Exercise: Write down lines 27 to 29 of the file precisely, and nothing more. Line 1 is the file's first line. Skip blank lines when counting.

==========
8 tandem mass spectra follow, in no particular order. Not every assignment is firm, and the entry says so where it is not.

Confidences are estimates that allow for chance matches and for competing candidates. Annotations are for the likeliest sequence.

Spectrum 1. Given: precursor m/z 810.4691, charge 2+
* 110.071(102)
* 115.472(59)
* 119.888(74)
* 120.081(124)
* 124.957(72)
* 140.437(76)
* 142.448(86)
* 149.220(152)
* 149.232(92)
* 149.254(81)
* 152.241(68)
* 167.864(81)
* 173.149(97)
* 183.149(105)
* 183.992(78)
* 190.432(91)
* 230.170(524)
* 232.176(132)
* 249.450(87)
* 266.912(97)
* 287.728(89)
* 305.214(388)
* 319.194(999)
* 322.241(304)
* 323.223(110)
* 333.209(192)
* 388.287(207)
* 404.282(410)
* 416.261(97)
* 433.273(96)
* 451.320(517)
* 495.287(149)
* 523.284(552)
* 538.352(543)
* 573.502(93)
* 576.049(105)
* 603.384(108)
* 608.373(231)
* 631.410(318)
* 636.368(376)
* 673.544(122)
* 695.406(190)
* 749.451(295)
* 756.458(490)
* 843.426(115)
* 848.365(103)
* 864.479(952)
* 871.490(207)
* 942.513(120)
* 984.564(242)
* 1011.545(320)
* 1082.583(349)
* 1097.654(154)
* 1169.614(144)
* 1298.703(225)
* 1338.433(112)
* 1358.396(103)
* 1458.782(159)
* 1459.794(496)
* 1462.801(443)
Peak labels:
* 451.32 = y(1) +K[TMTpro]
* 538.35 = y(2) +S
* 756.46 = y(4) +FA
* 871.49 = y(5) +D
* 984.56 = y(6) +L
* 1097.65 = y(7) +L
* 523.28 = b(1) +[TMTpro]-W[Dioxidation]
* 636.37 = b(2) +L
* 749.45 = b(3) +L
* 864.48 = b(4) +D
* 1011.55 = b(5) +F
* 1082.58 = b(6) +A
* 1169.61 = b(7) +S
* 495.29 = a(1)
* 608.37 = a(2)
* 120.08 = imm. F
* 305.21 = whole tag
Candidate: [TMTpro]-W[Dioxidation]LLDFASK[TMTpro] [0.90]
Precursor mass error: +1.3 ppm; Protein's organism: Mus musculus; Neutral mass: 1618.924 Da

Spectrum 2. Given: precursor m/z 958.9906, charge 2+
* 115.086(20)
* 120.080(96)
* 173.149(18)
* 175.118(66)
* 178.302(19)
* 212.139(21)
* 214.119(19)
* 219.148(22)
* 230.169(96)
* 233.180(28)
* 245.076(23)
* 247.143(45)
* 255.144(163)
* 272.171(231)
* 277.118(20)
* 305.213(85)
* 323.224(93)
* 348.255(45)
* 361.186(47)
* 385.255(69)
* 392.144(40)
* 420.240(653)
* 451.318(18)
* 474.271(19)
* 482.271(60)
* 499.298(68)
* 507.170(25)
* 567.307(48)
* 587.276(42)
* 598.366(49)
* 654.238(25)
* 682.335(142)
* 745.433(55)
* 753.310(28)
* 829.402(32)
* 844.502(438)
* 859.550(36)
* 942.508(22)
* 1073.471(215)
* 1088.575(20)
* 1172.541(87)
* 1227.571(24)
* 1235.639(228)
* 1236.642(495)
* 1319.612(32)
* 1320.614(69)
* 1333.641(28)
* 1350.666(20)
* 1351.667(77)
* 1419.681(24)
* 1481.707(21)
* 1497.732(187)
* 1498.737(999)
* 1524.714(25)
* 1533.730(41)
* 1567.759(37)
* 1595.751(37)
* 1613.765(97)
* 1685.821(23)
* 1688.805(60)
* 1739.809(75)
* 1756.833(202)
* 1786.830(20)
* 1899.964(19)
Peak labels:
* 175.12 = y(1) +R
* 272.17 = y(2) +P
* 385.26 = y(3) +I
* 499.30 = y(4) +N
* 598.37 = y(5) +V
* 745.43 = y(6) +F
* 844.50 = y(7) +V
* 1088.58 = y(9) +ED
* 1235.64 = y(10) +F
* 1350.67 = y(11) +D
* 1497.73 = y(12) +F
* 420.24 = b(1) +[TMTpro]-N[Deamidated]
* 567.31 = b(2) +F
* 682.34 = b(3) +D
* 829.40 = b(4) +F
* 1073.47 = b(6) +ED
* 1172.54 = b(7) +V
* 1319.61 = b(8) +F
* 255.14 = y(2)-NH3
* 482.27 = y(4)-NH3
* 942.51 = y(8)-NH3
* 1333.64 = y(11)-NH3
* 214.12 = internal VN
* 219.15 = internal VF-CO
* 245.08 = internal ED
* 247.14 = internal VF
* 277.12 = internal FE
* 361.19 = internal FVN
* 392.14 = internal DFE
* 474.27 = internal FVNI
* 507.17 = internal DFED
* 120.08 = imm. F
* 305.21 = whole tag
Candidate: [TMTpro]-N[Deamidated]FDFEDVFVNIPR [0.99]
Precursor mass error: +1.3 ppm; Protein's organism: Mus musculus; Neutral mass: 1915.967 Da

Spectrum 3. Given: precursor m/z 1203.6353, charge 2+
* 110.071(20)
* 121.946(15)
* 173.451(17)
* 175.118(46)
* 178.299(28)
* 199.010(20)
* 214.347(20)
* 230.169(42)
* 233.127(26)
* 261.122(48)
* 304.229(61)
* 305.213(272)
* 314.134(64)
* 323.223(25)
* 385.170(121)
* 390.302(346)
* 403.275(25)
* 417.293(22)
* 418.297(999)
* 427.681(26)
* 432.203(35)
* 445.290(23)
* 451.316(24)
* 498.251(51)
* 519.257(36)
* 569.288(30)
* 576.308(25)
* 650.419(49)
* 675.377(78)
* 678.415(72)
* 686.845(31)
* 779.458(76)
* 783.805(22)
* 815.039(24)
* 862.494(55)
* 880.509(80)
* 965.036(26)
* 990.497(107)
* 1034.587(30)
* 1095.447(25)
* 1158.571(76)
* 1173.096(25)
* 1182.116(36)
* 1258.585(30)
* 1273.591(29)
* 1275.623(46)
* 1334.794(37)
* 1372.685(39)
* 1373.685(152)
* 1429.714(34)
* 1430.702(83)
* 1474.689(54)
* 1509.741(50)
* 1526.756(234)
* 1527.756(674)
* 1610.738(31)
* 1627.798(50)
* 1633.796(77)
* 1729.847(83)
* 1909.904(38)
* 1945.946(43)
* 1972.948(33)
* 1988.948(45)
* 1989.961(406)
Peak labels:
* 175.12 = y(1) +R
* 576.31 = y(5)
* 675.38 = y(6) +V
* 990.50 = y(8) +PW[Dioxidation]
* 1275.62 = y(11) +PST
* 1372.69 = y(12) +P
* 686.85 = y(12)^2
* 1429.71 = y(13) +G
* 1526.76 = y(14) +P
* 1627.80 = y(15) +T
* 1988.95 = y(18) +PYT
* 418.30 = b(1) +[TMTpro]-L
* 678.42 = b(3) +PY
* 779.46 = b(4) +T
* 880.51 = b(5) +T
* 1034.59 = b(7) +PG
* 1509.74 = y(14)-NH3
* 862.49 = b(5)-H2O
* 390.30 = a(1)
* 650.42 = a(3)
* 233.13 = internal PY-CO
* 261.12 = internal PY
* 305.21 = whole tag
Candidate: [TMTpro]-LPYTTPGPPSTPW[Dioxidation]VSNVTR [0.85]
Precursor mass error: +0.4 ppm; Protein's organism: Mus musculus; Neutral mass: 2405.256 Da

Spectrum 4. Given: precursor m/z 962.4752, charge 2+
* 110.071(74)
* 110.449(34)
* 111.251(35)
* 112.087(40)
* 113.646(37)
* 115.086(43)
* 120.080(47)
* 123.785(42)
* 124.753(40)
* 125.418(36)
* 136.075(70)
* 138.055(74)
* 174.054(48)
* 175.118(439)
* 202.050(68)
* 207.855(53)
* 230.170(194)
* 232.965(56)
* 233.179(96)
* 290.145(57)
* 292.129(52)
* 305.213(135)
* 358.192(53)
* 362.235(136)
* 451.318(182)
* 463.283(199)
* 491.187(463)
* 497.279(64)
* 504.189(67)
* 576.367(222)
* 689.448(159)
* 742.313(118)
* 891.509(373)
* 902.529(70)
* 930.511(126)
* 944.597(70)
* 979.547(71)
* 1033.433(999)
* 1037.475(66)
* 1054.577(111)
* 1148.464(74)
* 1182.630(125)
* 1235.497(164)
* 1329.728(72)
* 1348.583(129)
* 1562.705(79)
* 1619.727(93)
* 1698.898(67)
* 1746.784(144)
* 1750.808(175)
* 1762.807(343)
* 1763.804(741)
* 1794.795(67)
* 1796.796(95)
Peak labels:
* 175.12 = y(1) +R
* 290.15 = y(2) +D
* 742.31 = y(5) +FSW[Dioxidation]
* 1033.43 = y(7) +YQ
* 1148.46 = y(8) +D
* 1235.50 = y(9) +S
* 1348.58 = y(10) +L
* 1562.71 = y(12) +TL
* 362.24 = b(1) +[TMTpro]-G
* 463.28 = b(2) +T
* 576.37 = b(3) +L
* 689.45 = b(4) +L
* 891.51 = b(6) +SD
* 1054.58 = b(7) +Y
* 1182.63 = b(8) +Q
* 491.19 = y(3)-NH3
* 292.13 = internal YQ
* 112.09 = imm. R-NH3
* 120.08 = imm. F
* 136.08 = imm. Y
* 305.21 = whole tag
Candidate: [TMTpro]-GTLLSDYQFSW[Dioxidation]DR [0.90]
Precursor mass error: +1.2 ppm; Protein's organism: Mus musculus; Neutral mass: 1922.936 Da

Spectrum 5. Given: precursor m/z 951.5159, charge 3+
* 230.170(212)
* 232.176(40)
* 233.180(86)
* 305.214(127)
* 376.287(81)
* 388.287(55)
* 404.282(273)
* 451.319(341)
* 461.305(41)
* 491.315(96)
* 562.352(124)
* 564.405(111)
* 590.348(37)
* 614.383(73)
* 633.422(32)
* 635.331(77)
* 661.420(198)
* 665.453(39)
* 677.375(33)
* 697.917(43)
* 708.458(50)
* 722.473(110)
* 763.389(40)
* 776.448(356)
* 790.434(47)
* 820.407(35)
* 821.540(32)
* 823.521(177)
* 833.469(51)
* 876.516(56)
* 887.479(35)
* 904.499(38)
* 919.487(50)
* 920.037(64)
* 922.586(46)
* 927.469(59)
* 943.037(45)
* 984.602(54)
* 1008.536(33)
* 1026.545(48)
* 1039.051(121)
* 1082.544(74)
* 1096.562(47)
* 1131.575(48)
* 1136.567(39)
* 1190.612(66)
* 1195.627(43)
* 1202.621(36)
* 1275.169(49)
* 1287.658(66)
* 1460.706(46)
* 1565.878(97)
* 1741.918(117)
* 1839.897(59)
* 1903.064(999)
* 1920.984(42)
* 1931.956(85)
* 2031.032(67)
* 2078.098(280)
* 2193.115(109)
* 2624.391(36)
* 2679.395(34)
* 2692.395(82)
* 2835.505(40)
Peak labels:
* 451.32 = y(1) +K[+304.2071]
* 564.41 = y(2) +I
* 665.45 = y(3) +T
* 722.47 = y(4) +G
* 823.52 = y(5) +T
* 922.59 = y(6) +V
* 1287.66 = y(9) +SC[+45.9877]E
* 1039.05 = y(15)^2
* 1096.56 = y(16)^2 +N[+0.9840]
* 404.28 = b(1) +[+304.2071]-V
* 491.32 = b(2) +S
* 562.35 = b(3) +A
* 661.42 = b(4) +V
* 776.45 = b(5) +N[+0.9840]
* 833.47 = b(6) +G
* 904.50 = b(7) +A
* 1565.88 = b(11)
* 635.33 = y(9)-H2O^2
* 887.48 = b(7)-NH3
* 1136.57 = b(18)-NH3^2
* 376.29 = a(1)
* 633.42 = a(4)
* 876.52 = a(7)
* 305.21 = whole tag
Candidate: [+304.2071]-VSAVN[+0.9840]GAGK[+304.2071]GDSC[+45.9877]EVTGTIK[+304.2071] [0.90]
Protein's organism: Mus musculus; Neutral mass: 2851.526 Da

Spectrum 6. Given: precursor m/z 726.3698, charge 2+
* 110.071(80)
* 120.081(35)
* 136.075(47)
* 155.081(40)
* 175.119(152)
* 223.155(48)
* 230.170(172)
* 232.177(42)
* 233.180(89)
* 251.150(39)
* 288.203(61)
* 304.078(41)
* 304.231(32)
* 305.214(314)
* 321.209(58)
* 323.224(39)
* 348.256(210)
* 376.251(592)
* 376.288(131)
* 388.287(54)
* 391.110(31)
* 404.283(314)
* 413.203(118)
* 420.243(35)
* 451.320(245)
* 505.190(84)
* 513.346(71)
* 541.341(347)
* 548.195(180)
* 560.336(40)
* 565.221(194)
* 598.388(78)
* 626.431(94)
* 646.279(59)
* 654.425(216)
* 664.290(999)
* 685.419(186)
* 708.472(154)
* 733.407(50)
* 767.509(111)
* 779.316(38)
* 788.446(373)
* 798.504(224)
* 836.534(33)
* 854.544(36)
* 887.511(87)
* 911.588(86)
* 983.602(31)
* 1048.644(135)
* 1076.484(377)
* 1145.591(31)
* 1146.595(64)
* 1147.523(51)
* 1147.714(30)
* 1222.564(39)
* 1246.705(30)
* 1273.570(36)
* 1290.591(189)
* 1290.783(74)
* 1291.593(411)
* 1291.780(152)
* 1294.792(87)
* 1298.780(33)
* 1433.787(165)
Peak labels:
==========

* 322.241(304)
* 323.223(110)
* 333.209(192)